By Rajni Kothari

The savagery of mass killings at Delhi following Mrs. Gandhi’s assassination continues to haunt the conscience of all those who happen to have a conscience, in Delhi, and outside. Despite all the fact finding reports, first hand eyewitness accounts and some extremely candid and searching analyses, the question one constantly keeps coming across is: ‘‘But how did it happen, on such a scale, with so much ferocity, over so many days, in so many places and yet all following a pattern that was so strikingly similar?’”? The question keeps recurring even now. The temptation either to dismiss it as a spontaneous outburst of communal passion and frenzy, or to dramatize it as some grand conspiracy hatched by a few people after the assassination, does not help explain the reality which, on careful perusal of the evidence that has surfaces so far, appears to be more complex, though not necessarily more sobering.

The evidence points to something much more long drawn out, built over time by a variety of factors and actors. Triggered-off after the assassination, no doubt, but also pointing to dress rehearsals for reprisal and vendetta before that. All of it culminating, when it did finally happen, in a classic regime of terror facilitated by a complete breakdown of the civil order throughout the length and breadth of the country’s capital. It is necessary to take the various factors into account and identify the generic process through which a relatively stable and safe place for the Sikhs like Delhi degenerated into one of extreme brutality and barbarism.

First, it is necessary to remind ourselves of some macro developments in the country as a whole that are pertinent in explaining why the factors immediately responsible for the massacre in Delhi and elsewhere could be so effective. For a long time now we have seen a striking erosion of institutional safeguards against raw instincts and primitive conflicts breaking out in the open and, what is worse, being taken advantage of by individual and interests out to an undermine the delicate balance of this highly complex and plural society. A long period of decay of institutions that were designed to mediate between contending interests the sway of paranoid personalities unwilling to share power and privilege, and the operation of a mindless electoral calculus whose only aim has been survival in power by any means, had produced a massive vacuum in the country’s political structure. A large part of this vacuum has been filled in by both communal and criminal forces which have found it easy to subvert the constitutional and secular political process.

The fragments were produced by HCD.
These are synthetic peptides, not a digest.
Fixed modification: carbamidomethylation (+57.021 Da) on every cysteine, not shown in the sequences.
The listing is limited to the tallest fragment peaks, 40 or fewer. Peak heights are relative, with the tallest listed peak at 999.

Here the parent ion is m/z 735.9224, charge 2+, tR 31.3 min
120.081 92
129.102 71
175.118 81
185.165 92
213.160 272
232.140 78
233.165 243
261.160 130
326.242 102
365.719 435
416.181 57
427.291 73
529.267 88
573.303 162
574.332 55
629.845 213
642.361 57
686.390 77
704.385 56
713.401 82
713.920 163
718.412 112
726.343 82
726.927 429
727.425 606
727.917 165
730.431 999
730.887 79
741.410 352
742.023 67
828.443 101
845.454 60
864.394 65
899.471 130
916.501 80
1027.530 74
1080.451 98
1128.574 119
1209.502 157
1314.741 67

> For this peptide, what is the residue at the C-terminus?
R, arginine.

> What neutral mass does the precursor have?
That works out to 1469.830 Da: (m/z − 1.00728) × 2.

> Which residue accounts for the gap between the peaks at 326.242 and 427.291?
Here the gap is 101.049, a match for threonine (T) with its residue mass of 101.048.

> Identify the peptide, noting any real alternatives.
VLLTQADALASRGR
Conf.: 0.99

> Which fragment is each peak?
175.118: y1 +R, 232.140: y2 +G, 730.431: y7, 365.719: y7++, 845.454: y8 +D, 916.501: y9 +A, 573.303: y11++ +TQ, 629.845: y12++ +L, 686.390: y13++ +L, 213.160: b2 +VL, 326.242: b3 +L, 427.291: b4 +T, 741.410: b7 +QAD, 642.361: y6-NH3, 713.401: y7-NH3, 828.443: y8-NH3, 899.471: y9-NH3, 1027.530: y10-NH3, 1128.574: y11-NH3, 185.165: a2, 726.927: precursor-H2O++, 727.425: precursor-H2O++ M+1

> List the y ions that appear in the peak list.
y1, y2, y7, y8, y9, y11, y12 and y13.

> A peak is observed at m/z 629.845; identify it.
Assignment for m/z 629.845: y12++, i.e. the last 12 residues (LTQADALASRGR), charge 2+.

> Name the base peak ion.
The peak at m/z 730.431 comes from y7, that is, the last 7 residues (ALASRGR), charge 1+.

The main victims of this process of displacing democratic policies by a politics of violence and terror have been on the one hand the poor and the underprivileged like dalits and adivasis and on the other, the religious minorities, in particular the Muslims and of late the Sikhs.

The second important fact to remember is that there has been built over a long time now, in Delhi and elsewhere, both an infrastructure and a technology of terror, especially since the days of the Emergency, Jagmohan’s Delhi (with full support and backing of Sanjay Gandhi) was built on bulldozing slums and squatter tenements, forcing their residents outside the margins of the city, in the process destroying their community basis and making them available for recruitment to all kinds of jobs. For the rabblerousing rallies at 1, Safdarjung Road and elsewhere, for storm trooping into courts and commissions of inquiry, and whenever the need arose, for threatening, intimidating and attacking any target group. It is from these outer fringes now heavily populated Trilokpuri, Sultanpuri, Mongolpuri, Nand Nagri and Shakarpur that both the ‘‘goonda”’ leaders and the more numerous lumpens came to mount the violence and carnage. It is these goonda leaders and their mercenaries that carried out most of the killings and arson. What happened in Delhi in early November was not a communal “riot”? Like any other. It was instead a criminal hatchet job carried out by known perpetrators of lumpenized terror for which the terrain and the infrastructure were already laid out.